There are multiple opportunities for student projects in Jordan. Some students may be working on women’s empowerment; community development; environmental and conservation issues; or support to refugees, orphans, and foster children in addition to their work at individual organizations.

These are examples of organizations in which students have worked in the past and may expect to work in the future:

  • Al-Quds Center for Political Studies: An independent, non-governmental research organization and think tank that aims to provide a deeper understanding of the challenges facing the process of political reform and democratic transformation in Jordan and in Arab countries. Their work contributes to deepening the values of “equal citizenship,” the dissemination of tolerance and respect for diversity, and the promotion of the principles of freedom, justice, and the rule of law. Students will help with research on political reform in the Middle East and may also help in organizing center events.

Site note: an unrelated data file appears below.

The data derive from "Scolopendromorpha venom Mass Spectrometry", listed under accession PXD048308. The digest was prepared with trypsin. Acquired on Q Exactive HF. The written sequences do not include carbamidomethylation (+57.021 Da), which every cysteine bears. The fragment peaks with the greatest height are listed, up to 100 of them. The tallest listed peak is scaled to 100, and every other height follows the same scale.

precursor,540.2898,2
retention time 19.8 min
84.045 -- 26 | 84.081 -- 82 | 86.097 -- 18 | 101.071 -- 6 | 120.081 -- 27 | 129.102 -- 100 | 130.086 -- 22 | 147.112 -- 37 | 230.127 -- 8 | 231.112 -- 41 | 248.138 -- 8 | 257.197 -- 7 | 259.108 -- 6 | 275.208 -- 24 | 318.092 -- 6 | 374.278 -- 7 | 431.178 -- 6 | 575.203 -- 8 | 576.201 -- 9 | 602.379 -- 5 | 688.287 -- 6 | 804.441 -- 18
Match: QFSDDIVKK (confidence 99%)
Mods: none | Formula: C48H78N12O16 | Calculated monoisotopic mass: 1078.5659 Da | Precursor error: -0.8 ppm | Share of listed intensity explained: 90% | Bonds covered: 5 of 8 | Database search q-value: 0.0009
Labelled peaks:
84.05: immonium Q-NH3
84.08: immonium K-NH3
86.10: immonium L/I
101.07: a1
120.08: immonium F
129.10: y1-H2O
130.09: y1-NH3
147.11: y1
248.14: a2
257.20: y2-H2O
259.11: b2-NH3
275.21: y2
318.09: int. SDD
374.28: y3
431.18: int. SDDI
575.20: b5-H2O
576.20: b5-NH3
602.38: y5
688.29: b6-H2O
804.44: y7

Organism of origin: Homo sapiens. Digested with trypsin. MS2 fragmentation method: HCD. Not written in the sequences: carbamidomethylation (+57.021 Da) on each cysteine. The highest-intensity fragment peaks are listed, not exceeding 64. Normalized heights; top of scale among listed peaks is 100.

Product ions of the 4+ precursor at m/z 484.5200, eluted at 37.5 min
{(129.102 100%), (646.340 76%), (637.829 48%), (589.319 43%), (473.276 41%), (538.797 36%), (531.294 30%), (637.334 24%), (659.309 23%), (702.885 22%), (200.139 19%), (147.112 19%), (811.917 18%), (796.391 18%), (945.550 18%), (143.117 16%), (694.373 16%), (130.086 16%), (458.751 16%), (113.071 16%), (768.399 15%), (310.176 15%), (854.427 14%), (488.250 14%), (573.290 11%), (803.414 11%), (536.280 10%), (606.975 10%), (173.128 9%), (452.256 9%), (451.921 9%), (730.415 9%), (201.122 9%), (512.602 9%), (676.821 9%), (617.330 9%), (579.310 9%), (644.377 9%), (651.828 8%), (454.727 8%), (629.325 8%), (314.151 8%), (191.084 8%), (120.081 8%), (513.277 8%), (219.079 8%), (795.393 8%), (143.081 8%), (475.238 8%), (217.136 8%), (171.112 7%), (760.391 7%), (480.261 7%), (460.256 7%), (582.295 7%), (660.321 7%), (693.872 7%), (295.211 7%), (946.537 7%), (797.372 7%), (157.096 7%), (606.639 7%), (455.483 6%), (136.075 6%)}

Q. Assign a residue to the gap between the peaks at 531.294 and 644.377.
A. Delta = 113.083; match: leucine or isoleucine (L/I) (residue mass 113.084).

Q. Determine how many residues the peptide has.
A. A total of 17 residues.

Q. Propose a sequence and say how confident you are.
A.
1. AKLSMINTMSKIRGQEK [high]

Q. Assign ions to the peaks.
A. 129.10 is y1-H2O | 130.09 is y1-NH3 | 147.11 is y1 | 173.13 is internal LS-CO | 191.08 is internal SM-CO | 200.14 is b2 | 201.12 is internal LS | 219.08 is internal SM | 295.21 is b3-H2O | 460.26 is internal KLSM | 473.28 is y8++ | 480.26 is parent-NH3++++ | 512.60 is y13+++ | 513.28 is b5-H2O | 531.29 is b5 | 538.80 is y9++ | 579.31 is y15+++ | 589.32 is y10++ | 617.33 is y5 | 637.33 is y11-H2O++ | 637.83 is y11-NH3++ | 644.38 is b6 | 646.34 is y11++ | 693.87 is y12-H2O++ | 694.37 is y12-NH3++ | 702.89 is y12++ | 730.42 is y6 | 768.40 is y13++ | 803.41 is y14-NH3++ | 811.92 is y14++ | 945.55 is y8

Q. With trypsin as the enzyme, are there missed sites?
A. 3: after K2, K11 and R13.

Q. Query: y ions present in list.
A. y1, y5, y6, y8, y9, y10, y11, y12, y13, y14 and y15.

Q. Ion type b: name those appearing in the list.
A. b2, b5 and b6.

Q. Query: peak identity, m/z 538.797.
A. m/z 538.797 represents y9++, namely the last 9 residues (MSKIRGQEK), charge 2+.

• Centre for Strategic Studies at Jordan University: Provides government bodies and organizations in the public and private sectors with high‐impact studies of politics, foreign policy, economy, and society of countries in the Middle East region. The center also performs high accuracy polls. Participants will help with research on political and economic topics.
  • EDAMA Association: A Jordanian business association that seeks sustainable solutions for energy and water independence while moving Jordan towards a green economy. The association also drives applied research, development, and commercialization of green technologies while advocating policies that will help make Jordan a model of energy, efficiency, water conservation, and environmental stewardship. Students will assist and support these research and advocacy projects.
  • Jordanian Red Crescent (JRC): A part of the International Federation of Red Cross/Red Crescent Societies, established in 1947. Its mission is “to alleviate the suffering of victims and the vulnerable of natural disasters and armed conflicts and to protect their dignity and rights in a manner that preserves their lives, safety, security, and well-being.”  Participants will work with refugees in health and educational activities.